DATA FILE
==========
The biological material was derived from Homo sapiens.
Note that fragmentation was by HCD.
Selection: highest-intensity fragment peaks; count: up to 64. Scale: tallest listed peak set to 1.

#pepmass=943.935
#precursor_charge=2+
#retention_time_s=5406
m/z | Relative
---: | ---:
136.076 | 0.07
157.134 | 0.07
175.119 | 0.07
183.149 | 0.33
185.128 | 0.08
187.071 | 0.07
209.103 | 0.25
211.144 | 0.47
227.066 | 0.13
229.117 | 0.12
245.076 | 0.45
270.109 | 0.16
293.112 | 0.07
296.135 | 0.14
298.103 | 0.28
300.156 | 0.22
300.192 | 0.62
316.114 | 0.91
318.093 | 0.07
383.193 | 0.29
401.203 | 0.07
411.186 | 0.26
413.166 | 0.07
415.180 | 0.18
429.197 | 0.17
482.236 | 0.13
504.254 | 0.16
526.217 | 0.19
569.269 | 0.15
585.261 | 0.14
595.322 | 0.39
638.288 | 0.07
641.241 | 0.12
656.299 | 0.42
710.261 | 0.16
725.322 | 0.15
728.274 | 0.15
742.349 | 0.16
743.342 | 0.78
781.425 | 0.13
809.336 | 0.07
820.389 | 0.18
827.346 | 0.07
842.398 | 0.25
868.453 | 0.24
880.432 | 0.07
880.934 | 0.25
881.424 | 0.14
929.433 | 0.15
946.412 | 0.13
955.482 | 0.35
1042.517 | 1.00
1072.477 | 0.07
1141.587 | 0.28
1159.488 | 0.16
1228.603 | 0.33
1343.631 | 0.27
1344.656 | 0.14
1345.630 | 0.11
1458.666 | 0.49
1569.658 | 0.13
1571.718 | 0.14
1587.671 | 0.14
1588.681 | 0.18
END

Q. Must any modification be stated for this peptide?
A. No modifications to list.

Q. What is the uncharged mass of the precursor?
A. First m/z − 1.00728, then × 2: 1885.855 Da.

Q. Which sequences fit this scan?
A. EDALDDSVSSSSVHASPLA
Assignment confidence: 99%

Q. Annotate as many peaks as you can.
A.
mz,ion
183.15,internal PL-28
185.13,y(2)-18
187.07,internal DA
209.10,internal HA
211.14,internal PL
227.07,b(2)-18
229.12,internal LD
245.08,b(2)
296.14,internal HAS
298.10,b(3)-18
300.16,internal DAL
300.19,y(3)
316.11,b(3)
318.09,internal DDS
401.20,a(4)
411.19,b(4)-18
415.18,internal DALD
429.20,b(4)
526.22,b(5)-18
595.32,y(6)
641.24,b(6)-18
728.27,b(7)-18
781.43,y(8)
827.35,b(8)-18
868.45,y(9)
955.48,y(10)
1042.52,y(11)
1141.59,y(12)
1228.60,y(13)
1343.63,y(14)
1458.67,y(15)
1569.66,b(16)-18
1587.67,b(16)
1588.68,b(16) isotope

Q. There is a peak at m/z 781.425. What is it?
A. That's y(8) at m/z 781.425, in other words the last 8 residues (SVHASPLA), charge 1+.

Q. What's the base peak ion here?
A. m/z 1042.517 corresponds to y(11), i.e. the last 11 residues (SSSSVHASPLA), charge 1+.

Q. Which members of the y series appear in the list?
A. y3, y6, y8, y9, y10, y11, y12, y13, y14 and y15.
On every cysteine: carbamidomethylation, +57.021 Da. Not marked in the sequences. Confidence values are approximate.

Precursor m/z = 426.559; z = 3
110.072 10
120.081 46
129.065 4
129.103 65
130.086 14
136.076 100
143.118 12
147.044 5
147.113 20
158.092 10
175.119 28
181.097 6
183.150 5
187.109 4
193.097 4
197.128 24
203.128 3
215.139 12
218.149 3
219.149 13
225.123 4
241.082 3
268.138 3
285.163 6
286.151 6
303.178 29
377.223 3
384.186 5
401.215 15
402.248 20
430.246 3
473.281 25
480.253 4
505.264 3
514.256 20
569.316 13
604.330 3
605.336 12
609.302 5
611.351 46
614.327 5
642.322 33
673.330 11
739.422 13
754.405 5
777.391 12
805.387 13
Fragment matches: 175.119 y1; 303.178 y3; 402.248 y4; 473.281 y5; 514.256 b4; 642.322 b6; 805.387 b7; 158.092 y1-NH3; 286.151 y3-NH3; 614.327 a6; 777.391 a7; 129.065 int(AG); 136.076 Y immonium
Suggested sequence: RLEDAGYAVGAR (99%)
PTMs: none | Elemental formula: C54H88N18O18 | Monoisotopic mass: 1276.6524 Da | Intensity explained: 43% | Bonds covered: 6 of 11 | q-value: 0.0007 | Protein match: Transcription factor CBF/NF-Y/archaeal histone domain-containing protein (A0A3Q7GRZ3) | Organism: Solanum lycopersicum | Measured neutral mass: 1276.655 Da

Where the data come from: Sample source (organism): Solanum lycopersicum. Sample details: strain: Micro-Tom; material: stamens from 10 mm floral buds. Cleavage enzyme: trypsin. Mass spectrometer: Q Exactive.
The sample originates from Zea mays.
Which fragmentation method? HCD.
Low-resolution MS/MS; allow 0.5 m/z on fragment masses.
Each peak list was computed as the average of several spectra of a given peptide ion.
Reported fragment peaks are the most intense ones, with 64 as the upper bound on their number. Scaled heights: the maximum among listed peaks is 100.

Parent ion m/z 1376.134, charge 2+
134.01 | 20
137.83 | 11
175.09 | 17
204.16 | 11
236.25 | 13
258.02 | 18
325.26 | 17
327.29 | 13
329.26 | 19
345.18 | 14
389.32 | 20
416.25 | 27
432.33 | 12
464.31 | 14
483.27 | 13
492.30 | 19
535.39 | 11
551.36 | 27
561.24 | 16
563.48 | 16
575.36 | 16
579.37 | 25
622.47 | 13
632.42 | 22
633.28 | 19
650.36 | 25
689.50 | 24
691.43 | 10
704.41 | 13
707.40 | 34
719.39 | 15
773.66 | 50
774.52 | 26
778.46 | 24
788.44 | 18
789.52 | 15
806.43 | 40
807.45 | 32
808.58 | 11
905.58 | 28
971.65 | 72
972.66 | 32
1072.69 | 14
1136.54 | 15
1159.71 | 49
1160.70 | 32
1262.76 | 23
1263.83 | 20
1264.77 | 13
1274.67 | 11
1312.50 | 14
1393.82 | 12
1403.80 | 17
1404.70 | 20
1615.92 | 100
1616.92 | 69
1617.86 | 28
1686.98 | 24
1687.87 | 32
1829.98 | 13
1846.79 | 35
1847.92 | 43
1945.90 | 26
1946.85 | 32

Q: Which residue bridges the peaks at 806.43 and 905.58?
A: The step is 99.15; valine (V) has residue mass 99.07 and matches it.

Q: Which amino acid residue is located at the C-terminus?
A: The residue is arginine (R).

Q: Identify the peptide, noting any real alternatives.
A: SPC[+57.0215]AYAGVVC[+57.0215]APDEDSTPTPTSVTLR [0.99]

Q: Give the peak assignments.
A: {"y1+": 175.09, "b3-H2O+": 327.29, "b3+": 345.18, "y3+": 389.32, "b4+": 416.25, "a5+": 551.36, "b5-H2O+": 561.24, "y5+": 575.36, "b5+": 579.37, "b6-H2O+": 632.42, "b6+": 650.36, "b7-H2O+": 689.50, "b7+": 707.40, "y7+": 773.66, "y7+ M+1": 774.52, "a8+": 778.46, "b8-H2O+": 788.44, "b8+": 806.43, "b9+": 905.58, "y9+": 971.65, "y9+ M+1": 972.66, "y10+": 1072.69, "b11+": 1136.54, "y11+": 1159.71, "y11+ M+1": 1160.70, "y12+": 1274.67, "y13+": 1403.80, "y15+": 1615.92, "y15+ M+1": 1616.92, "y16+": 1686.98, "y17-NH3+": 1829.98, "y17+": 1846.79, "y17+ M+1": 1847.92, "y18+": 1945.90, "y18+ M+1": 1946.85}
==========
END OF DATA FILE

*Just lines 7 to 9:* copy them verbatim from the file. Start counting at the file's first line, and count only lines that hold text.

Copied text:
m/z | Relative
---: | ---:
136.076 | 0.07